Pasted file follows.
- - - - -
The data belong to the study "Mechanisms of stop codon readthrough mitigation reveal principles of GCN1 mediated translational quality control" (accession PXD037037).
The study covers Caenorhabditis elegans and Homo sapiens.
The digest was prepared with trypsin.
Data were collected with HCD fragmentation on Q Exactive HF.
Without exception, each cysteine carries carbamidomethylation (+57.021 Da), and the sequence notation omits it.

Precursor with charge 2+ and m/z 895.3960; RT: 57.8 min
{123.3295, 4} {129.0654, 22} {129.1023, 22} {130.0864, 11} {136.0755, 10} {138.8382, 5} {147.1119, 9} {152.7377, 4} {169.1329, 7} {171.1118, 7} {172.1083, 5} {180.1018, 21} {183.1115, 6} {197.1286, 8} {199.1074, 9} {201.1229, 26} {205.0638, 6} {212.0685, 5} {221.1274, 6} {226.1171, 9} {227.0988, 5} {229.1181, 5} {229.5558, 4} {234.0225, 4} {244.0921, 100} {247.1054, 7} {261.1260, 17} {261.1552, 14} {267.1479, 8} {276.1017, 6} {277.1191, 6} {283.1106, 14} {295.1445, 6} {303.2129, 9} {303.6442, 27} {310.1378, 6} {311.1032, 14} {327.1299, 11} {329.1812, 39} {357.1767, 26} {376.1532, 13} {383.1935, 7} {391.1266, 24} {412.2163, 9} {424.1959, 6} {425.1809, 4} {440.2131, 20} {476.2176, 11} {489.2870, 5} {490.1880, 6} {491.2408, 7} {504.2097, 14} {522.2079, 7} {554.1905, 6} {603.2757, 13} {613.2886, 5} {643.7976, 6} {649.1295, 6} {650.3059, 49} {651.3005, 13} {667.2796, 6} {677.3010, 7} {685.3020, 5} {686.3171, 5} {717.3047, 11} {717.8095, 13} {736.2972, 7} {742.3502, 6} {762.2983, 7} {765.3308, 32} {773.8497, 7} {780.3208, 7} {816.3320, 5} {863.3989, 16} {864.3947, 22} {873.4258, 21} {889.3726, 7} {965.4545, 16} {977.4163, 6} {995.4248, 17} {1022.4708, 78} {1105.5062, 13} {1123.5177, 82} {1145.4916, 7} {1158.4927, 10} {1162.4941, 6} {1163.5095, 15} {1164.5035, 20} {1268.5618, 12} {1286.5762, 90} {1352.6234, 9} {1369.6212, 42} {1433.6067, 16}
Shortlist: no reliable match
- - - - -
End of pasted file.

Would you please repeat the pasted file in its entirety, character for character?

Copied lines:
The data belong to the study "Mechanisms of stop codon readthrough mitigation reveal principles of GCN1 mediated translational quality control" (accession PXD037037).
The study covers Caenorhabditis elegans and Homo sapiens.
The digest was prepared with trypsin.
Data were collected with HCD fragmentation on Q Exactive HF.
Without exception, each cysteine carries carbamidomethylation (+57.021 Da), and the sequence notation omits it.

Precursor with charge 2+ and m/z 895.3960; RT: 57.8 min
{123.3295, 4} {129.0654, 22} {129.1023, 22} {130.0864, 11} {136.0755, 10} {138.8382, 5} {147.1119, 9} {152.7377, 4} {169.1329, 7} {171.1118, 7} {172.1083, 5} {180.1018, 21} {183.1115, 6} {197.1286, 8} {199.1074, 9} {201.1229, 26} {205.0638, 6} {212.0685, 5} {221.1274, 6} {226.1171, 9} {227.0988, 5} {229.1181, 5} {229.5558, 4} {234.0225, 4} {244.0921, 100} {247.1054, 7} {261.1260, 17} {261.1552, 14} {267.1479, 8} {276.1017, 6} {277.1191, 6} {283.1106, 14} {295.1445, 6} {303.2129, 9} {303.6442, 27} {310.1378, 6} {311.1032, 14} {327.1299, 11} {329.1812, 39} {357.1767, 26} {376.1532, 13} {383.1935, 7} {391.1266, 24} {412.2163, 9} {424.1959, 6} {425.1809, 4} {440.2131, 20} {476.2176, 11} {489.2870, 5} {490.1880, 6} {491.2408, 7} {504.2097, 14} {522.2079, 7} {554.1905, 6} {603.2757, 13} {613.2886, 5} {643.7976, 6} {649.1295, 6} {650.3059, 49} {651.3005, 13} {667.2796, 6} {677.3010, 7} {685.3020, 5} {686.3171, 5} {717.3047, 11} {717.8095, 13} {736.2972, 7} {742.3502, 6} {762.2983, 7} {765.3308, 32} {773.8497, 7} {780.3208, 7} {816.3320, 5} {863.3989, 16} {864.3947, 22} {873.4258, 21} {889.3726, 7} {965.4545, 16} {977.4163, 6} {995.4248, 17} {1022.4708, 78} {1105.5062, 13} {1123.5177, 82} {1145.4916, 7} {1158.4927, 10} {1162.4941, 6} {1163.5095, 15} {1164.5035, 20} {1268.5618, 12} {1286.5762, 90} {1352.6234, 9} {1369.6212, 42} {1433.6067, 16}
Shortlist: no reliable match